Pop culture obsessives writing for the pop culture obsessed.
Pop culture obsessives writing for the pop culture obsessed.

How I Met Your Mother: "We're Not From Here"

Illustration for article titled How I Met Your Mother: "We're Not From Here"
Illustration for article titled How I Met Your Mother: "We're Not From Here"

There seems to be some polarization among commenters regarding HIMYM's quality. For the record, I'm a bit of a sitcom junkie. I grew up on Mary Tyler Moore and Bob Newhart (just about the only primetime television my parents let us watch, because my dad thought Bob was a hoot). I regard Newsradio as the pinnacle of twentieth-century comedic broadcasting, but I've developed in my dotage an appreciation for classics like The Honeymooners. And Must See TV was my natural home in the nineties — Mad About You. Friends, Seinfeld, Frasier, et al.

2007 may not be the golden age for the traditional sitcom — the genre's taken some serious hits from the innovations of single-camera shows and from the AARP-demo shows cluttering the CBS and ABC schedules — but you gotta give it up for the shows that are still out there walking that beat as if they never read their pink slips. I'd include HIMYM and the egregiously-titled New Adventures of Old Christine in that category, the latter being a show that took half a season to find its voice but now provides reliable delights on a weekly basis. Or would, if CBS hadn't relegated it to a mid-season replacement.

All that said, "We're Not From Here" unfortunately represents a subpar location in the HIMYM franchise. The trouble is signalled early: ol' reliable bar-booth-opening is more plot setup than wowza funnies. Ep rebounds a bit with second bar-booth-opening after credits, but the use-big-words-to-confuse-Enrique-Iglesias joke is funnier in concept than execution. (Points to Ted for understated "I'm just happy that you're happy" variations on a theme, however.) And the titular plotline — Barney and Ted pretend to be out-of-towners in order to score NYC chicks — is laaaame. It brings out the elitist in Ted, which isn't really the character that shows him to best advantage. It requires Ted to give in way too easily to Barney's crazy scheme and to share Barney's hipper-than-thou worldview, which is hard to believe given past evidence.

But in the midst of this confusion, some precious stones glimmer. Let's talk about Robin. What has come over this character? The girl is funny! She's carrying her own scenes! Something about the tension between vacation-Robin, she of the hippy-dippy drum circles ("they're different every time!") and hot Hispanic bedmate, and "old Robin" with the job and the OCD, brings out her untapped potential. I don't believe I've ever looked forward to a Robin-centered scene before this episode, but here I was waiting for the script to dispose of Ted and Barney so I could watch Cobie do her thang. High point: the sharply-edited juxtaposition of things that were sexy on vacation (being fed pineapple by hand) yet not so sexy back in Brooklyn (being fed spaghetti by hand on an easily-stained sofa).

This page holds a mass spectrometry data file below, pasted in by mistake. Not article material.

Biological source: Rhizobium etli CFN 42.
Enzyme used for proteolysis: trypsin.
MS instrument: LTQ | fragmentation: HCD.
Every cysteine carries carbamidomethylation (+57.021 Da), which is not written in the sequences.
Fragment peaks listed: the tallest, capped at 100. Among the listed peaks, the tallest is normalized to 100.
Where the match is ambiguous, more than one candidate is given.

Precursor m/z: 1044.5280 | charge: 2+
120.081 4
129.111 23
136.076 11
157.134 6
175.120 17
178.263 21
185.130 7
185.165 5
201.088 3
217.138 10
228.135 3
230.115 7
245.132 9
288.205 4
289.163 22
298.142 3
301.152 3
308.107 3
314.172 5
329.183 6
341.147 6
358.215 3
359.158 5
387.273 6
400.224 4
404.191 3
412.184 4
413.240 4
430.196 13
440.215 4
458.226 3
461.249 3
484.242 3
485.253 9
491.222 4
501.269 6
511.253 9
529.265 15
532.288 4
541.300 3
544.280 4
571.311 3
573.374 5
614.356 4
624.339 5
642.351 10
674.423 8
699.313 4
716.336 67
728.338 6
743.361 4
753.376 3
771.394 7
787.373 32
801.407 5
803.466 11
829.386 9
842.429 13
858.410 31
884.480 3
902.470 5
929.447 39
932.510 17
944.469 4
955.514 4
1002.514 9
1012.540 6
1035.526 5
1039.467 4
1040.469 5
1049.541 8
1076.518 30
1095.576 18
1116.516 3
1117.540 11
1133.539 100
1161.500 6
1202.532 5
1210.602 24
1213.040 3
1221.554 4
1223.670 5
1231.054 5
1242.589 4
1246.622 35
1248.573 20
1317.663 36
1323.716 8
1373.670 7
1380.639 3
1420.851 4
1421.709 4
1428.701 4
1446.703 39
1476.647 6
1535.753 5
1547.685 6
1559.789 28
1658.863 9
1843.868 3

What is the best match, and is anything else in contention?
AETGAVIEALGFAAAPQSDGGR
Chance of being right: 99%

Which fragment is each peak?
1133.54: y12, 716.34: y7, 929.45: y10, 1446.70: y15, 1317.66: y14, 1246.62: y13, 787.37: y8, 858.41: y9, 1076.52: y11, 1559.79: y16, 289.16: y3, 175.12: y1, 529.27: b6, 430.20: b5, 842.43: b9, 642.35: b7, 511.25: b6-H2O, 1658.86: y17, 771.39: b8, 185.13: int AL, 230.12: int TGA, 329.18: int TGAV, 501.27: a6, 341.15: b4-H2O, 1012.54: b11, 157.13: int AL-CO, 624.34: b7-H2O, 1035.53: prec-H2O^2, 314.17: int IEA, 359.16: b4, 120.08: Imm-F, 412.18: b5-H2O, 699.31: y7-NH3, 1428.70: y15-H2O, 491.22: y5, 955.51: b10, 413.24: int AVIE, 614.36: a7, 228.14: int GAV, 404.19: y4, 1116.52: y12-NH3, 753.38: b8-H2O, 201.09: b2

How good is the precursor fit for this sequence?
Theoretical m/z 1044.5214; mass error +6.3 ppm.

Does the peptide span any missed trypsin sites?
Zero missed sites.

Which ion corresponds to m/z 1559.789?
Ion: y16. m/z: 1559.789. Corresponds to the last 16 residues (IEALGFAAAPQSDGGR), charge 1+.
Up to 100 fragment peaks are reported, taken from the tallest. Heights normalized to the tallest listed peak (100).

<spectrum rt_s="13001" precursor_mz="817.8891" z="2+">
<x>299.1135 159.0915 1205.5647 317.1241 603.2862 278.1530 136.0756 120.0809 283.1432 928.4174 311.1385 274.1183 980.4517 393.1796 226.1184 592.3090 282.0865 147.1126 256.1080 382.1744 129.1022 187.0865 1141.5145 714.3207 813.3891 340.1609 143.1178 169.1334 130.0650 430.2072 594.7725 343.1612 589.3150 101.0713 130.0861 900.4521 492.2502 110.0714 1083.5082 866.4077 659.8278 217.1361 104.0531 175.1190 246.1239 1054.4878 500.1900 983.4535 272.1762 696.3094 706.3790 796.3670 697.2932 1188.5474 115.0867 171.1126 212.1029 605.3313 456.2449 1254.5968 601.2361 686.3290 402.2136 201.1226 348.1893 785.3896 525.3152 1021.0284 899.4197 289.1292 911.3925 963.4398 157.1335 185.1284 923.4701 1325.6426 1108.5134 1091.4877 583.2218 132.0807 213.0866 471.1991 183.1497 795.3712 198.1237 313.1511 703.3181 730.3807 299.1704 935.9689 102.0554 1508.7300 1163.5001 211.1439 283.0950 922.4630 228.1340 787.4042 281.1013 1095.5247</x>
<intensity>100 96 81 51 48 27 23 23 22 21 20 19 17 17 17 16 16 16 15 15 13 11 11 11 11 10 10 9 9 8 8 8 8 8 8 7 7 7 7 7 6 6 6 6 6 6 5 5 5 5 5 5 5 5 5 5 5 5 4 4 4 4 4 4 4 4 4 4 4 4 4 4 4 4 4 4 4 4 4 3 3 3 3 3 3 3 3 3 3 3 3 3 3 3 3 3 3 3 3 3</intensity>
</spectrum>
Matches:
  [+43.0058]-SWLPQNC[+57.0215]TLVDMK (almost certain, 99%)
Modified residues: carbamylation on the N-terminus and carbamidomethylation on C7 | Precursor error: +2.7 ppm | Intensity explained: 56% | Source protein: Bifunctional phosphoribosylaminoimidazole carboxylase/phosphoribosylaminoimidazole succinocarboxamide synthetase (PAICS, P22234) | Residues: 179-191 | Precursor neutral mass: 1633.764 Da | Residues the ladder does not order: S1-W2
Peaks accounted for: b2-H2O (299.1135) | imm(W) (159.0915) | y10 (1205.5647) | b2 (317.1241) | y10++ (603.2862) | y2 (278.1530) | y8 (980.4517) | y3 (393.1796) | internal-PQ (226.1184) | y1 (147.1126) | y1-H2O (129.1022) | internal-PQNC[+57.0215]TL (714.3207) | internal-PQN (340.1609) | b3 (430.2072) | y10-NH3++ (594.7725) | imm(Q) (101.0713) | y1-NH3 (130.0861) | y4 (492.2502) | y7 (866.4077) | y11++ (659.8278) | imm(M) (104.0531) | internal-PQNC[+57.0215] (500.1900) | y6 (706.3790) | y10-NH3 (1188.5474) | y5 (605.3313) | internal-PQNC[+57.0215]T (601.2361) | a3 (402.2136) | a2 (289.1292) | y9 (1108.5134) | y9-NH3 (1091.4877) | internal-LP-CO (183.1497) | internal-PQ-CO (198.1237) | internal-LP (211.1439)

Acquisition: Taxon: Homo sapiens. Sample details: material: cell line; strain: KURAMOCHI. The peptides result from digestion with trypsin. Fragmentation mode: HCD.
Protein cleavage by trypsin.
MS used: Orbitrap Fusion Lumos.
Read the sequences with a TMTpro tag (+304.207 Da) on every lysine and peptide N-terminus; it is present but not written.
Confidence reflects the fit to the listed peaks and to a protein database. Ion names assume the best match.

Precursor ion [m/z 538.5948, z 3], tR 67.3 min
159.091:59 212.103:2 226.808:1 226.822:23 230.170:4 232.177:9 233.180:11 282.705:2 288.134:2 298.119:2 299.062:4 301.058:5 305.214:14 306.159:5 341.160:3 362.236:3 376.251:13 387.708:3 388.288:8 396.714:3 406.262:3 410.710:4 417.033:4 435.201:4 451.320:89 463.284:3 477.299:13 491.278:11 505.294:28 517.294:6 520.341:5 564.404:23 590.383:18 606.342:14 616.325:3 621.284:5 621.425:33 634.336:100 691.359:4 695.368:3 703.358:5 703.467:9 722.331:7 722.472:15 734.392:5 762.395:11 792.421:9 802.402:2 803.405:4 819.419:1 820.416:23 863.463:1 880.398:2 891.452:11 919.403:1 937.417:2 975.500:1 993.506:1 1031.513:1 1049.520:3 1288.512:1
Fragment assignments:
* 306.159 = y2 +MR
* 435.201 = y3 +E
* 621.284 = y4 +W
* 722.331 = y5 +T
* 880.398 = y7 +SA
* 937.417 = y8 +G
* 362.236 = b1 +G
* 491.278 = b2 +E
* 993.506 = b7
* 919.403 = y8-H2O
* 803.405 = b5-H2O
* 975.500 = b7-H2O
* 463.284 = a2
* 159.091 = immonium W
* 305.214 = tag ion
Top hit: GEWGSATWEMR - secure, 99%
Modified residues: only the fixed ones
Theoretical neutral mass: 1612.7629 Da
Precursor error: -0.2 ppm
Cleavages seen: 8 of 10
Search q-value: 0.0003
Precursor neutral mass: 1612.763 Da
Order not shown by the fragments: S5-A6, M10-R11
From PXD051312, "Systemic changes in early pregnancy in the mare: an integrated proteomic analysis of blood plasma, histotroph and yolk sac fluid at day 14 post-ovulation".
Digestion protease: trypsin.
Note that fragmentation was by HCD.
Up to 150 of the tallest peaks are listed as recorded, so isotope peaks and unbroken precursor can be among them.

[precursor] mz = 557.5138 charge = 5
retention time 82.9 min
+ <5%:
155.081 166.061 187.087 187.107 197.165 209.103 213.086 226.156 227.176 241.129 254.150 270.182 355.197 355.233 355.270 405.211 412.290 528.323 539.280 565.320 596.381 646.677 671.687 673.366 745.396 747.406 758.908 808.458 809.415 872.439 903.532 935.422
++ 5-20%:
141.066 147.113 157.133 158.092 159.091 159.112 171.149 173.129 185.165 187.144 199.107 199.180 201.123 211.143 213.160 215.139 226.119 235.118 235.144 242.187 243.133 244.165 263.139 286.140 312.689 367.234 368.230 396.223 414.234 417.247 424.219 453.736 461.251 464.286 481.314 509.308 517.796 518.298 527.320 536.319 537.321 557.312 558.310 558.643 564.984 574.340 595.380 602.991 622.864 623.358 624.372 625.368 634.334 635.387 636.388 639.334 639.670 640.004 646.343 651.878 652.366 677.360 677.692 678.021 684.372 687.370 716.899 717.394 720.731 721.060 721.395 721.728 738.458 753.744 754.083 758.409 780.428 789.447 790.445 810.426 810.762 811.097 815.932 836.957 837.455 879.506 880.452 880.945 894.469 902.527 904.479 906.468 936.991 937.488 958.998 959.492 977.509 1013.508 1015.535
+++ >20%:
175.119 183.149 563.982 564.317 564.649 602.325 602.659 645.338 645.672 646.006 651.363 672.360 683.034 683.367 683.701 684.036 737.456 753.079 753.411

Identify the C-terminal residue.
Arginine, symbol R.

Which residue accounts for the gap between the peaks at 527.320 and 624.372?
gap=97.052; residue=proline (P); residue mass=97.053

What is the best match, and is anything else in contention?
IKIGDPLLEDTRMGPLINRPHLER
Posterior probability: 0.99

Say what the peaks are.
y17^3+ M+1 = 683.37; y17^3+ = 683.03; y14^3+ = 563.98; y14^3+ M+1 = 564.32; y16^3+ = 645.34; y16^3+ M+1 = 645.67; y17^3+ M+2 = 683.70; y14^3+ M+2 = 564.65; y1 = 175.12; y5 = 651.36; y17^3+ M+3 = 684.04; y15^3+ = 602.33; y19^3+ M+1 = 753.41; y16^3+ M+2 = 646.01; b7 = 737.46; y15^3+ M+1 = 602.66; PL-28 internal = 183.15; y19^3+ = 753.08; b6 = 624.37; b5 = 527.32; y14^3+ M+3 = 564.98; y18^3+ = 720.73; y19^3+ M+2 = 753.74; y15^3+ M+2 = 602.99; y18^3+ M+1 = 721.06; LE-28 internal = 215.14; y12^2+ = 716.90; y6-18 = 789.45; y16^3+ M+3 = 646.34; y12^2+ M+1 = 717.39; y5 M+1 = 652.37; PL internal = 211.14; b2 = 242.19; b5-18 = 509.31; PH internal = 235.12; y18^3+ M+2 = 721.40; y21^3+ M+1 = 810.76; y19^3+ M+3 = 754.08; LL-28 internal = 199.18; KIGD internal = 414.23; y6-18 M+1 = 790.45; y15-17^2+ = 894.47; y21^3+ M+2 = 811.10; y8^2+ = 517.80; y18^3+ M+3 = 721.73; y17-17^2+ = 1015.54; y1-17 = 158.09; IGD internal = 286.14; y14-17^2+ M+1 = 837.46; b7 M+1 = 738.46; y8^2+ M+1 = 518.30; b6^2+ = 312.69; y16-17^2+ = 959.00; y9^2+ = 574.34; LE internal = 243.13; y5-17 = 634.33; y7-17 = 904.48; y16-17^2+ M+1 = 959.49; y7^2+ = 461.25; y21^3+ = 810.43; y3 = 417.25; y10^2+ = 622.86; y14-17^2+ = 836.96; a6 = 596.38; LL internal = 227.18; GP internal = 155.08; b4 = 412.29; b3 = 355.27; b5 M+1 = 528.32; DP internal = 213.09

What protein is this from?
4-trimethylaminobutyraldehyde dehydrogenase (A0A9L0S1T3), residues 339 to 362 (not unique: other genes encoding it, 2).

OK, Marshall and Lily speaking in their death letters from beyond the grave — also funny. (As was the newspaper headline in the gotcha epilogue set in Marshall's office in 2029: "NYC LAWYER CAPTURES NESSIE.") But readers, I would be remiss if I didn't reveal why I really come to the three-camera sitcoms: wardrobe and set decoration. The sitcom is planned obsolescence at its best. Nobody really expects them to endure. The look is "immediate" at best and cheap at worst, the jokes are topical, and the art department is motivated by product placement. Nothing captures our aspirational style at a particular moment like a sitcom. So forgive me for being distracted by Lily's weird bustline-fringed red number (ugh), Robin's hot-cha-cha print tunics (vacation Robin, I'll miss your clothes), and finally Lily's chic artiste sleeveless blue rayon top (could never pull it off, but want anyway). Even the preppy green argyle vest looks better on post-vacation Robin, like her new identity has infused her old clothes. This may have been thin gruel given HIMYM's potential, but it showcased continued strength in the Wardrobe Department. Take your bow, Nicole Nagy!

Grade: C

Stray observations:

- I resent the implication that making jewelry is not important. I've never made jewelry, but next thing you know they're going to say knitting is not important, and I want to nip that in the bud.

- Do other fans think of HIMYM as an extremely New York-y show? Because I certainly forget about what city it's set in, until it's rubbed in my face like this episode. I'm not sure you should try to out-New York the other great shows that have been set there when you have, like, zero location shoots.

- Lily subscribes to Vogue. Classy, yet girly. Robin probably reads Lucky. Barney gets Maxim, of course. Marshall, the Daily News. And Ted puts McSweeney's on the coffee table but has a stack of Entertainment Weekly in the bathroom.